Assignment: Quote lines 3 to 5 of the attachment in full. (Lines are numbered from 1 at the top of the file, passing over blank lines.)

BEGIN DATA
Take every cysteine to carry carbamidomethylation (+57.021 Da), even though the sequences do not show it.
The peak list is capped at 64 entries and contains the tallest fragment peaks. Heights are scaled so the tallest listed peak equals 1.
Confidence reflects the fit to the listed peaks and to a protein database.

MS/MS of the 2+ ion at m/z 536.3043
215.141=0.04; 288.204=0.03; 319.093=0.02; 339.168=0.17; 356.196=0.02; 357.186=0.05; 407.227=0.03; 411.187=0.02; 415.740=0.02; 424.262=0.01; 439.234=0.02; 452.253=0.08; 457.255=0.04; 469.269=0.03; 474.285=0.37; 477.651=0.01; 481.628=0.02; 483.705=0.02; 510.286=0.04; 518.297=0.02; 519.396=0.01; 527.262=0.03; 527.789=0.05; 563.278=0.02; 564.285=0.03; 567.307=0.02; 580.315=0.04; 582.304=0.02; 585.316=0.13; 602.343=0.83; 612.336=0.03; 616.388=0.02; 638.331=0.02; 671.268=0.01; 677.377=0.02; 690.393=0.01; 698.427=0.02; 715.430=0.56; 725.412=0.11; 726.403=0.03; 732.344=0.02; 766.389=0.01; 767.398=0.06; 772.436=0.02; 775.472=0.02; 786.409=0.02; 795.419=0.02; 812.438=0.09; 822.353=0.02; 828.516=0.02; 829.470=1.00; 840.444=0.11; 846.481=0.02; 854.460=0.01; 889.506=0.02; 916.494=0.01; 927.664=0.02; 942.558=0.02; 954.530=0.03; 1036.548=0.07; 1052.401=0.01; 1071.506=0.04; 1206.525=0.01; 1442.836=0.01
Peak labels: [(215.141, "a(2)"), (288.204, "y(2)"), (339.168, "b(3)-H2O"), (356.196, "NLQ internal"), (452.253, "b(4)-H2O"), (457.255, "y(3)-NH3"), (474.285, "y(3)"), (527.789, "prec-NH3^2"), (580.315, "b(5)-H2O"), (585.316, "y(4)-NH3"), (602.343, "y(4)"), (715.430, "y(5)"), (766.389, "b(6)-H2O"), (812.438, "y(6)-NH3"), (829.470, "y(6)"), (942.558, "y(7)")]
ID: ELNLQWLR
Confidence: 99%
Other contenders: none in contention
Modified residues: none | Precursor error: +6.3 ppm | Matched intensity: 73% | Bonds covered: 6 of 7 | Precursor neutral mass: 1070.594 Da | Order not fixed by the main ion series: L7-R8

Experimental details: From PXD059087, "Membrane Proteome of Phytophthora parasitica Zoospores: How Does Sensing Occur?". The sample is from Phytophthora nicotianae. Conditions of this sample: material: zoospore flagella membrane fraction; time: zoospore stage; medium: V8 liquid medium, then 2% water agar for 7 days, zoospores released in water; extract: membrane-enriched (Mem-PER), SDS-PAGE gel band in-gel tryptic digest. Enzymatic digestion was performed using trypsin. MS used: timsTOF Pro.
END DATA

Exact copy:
Confidence reflects the fit to the listed peaks and to a protein database.

MS/MS of the 2+ ion at m/z 536.3043
215.141=0.04; 288.204=0.03; 319.093=0.02; 339.168=0.17; 356.196=0.02; 357.186=0.05; 407.227=0.03; 411.187=0.02; 415.740=0.02; 424.262=0.01; 439.234=0.02; 452.253=0.08; 457.255=0.04; 469.269=0.03; 474.285=0.37; 477.651=0.01; 481.628=0.02; 483.705=0.02; 510.286=0.04; 518.297=0.02; 519.396=0.01; 527.262=0.03; 527.789=0.05; 563.278=0.02; 564.285=0.03; 567.307=0.02; 580.315=0.04; 582.304=0.02; 585.316=0.13; 602.343=0.83; 612.336=0.03; 616.388=0.02; 638.331=0.02; 671.268=0.01; 677.377=0.02; 690.393=0.01; 698.427=0.02; 715.430=0.56; 725.412=0.11; 726.403=0.03; 732.344=0.02; 766.389=0.01; 767.398=0.06; 772.436=0.02; 775.472=0.02; 786.409=0.02; 795.419=0.02; 812.438=0.09; 822.353=0.02; 828.516=0.02; 829.470=1.00; 840.444=0.11; 846.481=0.02; 854.460=0.01; 889.506=0.02; 916.494=0.01; 927.664=0.02; 942.558=0.02; 954.530=0.03; 1036.548=0.07; 1052.401=0.01; 1071.506=0.04; 1206.525=0.01; 1442.836=0.01